It was an unbelievable feeling being welcomed in as the new class of 2013. 49 educators from
across Canada, 90 odd from USA and roughly 11 from Mexico were all welcomed in. It was amazing. the Alumni that were present did an unreal job of welcoming us in and making us feeling welcome and incredibly special!

As I wanted to post something almost everyday, I started writing a couple of things. Here is a couple of things I started during the institute:
One of the biggest things I am finding with this experience is the connections I'm making already. It's so unbelievable to meet people that you've spoken to online and/or follow on Twitter. People that are new Apple Distinguished Educators and people that have been in the ADE community for a longer period of time. Everybody here shares at least two same passions and probably more. The first is for education. Every single person I have encountered is passionate about teaching and speaks with enthusiasm about what they do in their building. That has been so refreshing to hear and is getting me excited for the new school year all over again.
The other passion people (all 300+ of us) have in common around here is obviously a love for everything Apple (and technology in general). This is my biggest WOW! The things that all of these people are doing in schools and universities are unbelievable! The innovation I'm seeing this week has blown me out of the water. It makes me feel like I've only just begun to use technology. It has made me feel incredibly humbled to be a part of this community of educators.
The tiredness kicked in after day 2 finished and day 3 started. It was exhausting (but still awesome) flying high all day, every day attending professional development workshops, attending full group sessions, eating with newly made friends, and even seeing a couple of Austin sites.

I was lucky enough to be included in a special @MrHooker. We saw the famous Bat Exodus where up to 1.5 million bats leave daily their home daily just before sunset. Then we ate some BIG FAT GORDOUGHs (unhealthy but amazing donuts). We also went out for a Texas style BBQ lunch the next day. It was amazing to experience these few things in an already jam packed schedule.

My roomie and fellow bow tie buddy, Jon Patry and I also ventured out on the last day to see the awesome sight of the Texas Longhorns COLLEGE football stadium. And of course I snapped a few token pictures of the University of Texas Clock Tower, which was right down the road from our conference centre.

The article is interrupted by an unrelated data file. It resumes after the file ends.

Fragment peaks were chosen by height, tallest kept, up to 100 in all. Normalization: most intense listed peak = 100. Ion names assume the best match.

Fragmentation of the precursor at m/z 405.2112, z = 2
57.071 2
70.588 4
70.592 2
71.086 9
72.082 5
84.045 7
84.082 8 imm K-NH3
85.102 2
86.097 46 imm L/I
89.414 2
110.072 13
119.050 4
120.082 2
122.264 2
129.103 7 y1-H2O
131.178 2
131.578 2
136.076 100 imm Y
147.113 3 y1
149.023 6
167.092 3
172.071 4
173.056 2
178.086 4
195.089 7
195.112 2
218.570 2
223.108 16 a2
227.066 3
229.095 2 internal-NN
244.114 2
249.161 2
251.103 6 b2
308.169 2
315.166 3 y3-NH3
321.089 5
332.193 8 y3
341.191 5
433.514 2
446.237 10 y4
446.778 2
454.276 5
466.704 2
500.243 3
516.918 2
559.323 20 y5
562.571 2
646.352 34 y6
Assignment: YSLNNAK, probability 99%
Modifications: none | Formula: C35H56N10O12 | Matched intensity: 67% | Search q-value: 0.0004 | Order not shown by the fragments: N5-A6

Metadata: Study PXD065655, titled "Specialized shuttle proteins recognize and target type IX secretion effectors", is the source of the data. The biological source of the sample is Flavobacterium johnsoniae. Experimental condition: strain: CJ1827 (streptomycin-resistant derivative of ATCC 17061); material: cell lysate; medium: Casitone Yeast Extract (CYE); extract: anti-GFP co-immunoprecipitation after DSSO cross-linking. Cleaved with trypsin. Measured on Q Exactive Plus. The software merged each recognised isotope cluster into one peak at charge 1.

I tried to remember (and of course I missed a ton of people) to take pictures of all the tweeps I met and have conversed with on Twitter prior to the Institute. I managed to snap some selfies!

Rebecca WildmanChristine DiPauloTanya Avrith

Rebecca StockleyCarl HookerCathy Yenca

Karen LirenmanDavid MaloneSue Gorman

Leah LaCrosse

I also got to try out Google Glass, thanks to Christine DiPaulo who was amazingly willing to share the experience!

Here's is some of what we did throughout the week:


The work that we would do throughout the week was centred around Authoring our One Best Thing in iBooks Author. We attended workshops that would help supplement the work we do to write our chapter that could possibly end up in a Multi-Touch book published by Apple. If that will happen my work will have to be the best professionally produced work possible! We learned our way around iBooks Author and let me tell you, this is an amazing App that produces the most amazing multi-touch books for iBooks on iOS devices.
Apple iPad with Retina
Apple iPad image used by agreement

The 4 As

We learned more about the the four As of the ADE program. These are the 4 primary roles of Apple Distinguished Educators.  I would love to write more about these and plan to in the near future. The following descriptions come from the Apple Distinguished Educator Home Page

Advocates - ADEs are passionate advocates of the potential of Apple technologies and they provide expert assistance and best practices to educators and policy makers. ADEs are frequent presenters at local, state, national and international educational conferences. 
Advisors - ADEs provide valuable input to Apple on the realities of integrating instructional technology into learning environments.  
Authors - ADEs publish authentic work to share with peers such as teaching and leadership best practices, exemplary lesson ideas, and a range of content items that showcase Apple products and technologies for the advancement of education.  
Ambassadors - ADEs are innovators in building community and capacity for teaching and learning in a global context. Through online projects and collaboration tools, they empower each other to expand the walls of the classroom and bring global experiences to classrooms everywhere.

The following video is also made by Apple to describe who and what ADE's are about. This copy is from YouTube (and I'm pretty sure is not authorized). I'm not sure that I can upload the original file but will do, if I can, once I have found out.

App Developer Session